SINGAPORE - Asian stocks and the U.S. dollar fell on Wednesday while gold hit a record high at more than $1,623 an ounce, as a drip feed of news out of Washington indicated politicians were making little progress on a plan to lift the U.S. debt ceiling.
The Australian dollar jumped to a post-float high above $1.1050 after second quarter inflation figures were higher than forecast, squeezing investors who had recently increased bets that the Australian central bank would cut rates this year.
The Australian dollar and other Asia-Pacific currencies have been rising as traders anticipate more action by policymakers to keep quickening inflation at bay as well as the possibility of more capital inflows heading to the region as investors take refuge from debt crises in the U.S. and Europe.
The threat of a U.S. default and a credit rating downgrade loomed over equity markets and the dollar, which was sold across the board on Tuesday, though a one-notch cut may not have a lasting impact on markets.
"The impact of a credit downgrade on the financial markets would be negative for growth. The induced shocks to the economy could lower next quarter's real GDP growth to close to zero. However, a likely rebound in Q4 growth, following a resolution of the budget debacle, could leave growth in the second half lower by 0.6 percent," said Michael Carey, North American chief economist with Credit Agricole, in a note.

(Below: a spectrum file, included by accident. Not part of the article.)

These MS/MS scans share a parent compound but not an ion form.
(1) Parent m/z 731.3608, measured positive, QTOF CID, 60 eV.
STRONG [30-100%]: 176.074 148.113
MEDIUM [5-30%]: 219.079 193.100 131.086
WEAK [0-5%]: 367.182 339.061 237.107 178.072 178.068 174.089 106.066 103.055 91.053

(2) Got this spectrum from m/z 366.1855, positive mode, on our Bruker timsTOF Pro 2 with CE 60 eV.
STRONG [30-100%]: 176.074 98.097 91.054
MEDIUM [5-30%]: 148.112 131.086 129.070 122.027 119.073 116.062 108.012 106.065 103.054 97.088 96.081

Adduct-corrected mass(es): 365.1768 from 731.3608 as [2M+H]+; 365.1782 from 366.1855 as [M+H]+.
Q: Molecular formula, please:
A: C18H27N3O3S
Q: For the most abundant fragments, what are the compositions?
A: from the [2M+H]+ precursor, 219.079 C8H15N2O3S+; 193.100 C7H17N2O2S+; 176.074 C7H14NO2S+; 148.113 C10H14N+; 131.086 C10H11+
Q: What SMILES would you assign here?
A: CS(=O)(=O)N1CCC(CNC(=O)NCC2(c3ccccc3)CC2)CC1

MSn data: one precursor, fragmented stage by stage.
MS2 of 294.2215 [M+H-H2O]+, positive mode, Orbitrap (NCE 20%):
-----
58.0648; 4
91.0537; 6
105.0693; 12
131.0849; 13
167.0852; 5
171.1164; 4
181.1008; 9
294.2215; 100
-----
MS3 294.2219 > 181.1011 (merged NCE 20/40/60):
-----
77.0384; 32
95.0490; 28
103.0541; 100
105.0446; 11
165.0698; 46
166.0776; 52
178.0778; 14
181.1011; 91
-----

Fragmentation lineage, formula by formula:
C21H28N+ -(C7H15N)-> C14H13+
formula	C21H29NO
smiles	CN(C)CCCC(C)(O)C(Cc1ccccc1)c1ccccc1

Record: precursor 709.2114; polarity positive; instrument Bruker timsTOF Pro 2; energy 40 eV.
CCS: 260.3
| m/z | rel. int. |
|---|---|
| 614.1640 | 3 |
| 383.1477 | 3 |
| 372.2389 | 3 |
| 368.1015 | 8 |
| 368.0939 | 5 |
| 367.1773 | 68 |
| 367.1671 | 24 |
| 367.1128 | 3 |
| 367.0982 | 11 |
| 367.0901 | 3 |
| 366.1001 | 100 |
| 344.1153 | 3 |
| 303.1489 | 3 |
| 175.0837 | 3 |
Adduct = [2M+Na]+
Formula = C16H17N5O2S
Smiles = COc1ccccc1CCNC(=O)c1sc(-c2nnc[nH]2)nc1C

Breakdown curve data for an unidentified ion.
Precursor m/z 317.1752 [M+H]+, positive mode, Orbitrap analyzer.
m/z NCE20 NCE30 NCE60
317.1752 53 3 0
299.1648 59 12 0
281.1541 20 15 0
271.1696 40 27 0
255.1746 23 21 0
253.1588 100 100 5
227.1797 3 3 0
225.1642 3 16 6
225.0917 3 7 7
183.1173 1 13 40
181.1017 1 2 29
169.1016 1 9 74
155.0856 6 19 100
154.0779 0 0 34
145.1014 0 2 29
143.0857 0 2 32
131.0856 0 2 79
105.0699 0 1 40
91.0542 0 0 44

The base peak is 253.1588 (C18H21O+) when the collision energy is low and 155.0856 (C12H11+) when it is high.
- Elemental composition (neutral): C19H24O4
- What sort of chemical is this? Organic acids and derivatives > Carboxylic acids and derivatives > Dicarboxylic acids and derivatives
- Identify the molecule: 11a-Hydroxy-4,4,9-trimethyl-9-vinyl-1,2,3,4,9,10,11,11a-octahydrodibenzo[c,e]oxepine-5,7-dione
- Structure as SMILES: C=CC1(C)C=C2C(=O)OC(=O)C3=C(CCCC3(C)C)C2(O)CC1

The crisis over Washington's borrowing limit has not triggered a broad and lasting selloff in risky assets, especially since many investors see few alternatives to the depth of the U.S. Treasury market and contrast the political nature of the U.S. crisis with the structural problems in the euro zone.
Most market watchers expect some sort of last-minute deal in Washington. But the intense standoff has made investors increasingly hedge against an adverse outcome, particularly with seven days to go before an Aug. 2 deadline when the U.S. Treasury said it would not be able to borrow anymore.
Japan's Nikkei share average was down 0.7 percent , led by Honda Motor Co shares, which were down 1.7 percent in early trade.
The MSCI index of Asia Pacific stocks outside Japan was steady , while benchmark indexes in South Korea and Australia were down slightly.
The U.S. dollar index , which gauges its value against a basket of six other major currencies, edged down 0.1 percent to a fresh 2-1/2-month low at 73.42.
The dollar hit a four-month low against the yen, just below 77.80 , though the march lower has been sluggish because of fears that Japan may step in unilaterrally into markets to slow their currency's gains.
Japanese policymakers are becoming alarmed at persistent yen rises and considering solo currency intervention as an increasingly viable option for the near term, sources with knowledge of the matter told Reuters on Tuesday.
In commodity markets, gold climbed to an all-time high of $1,623.31 an ounce , having risen 14.3 percent so far this year, more than double the S&P 500 index's 6 percent gain so far.
U.S. crude oil futures CLc1 fell 44 cents to $99.16 a barrel, while Brent crude futures LCOc1 were little changed at $118.22.
(Editing by Kim Coghill)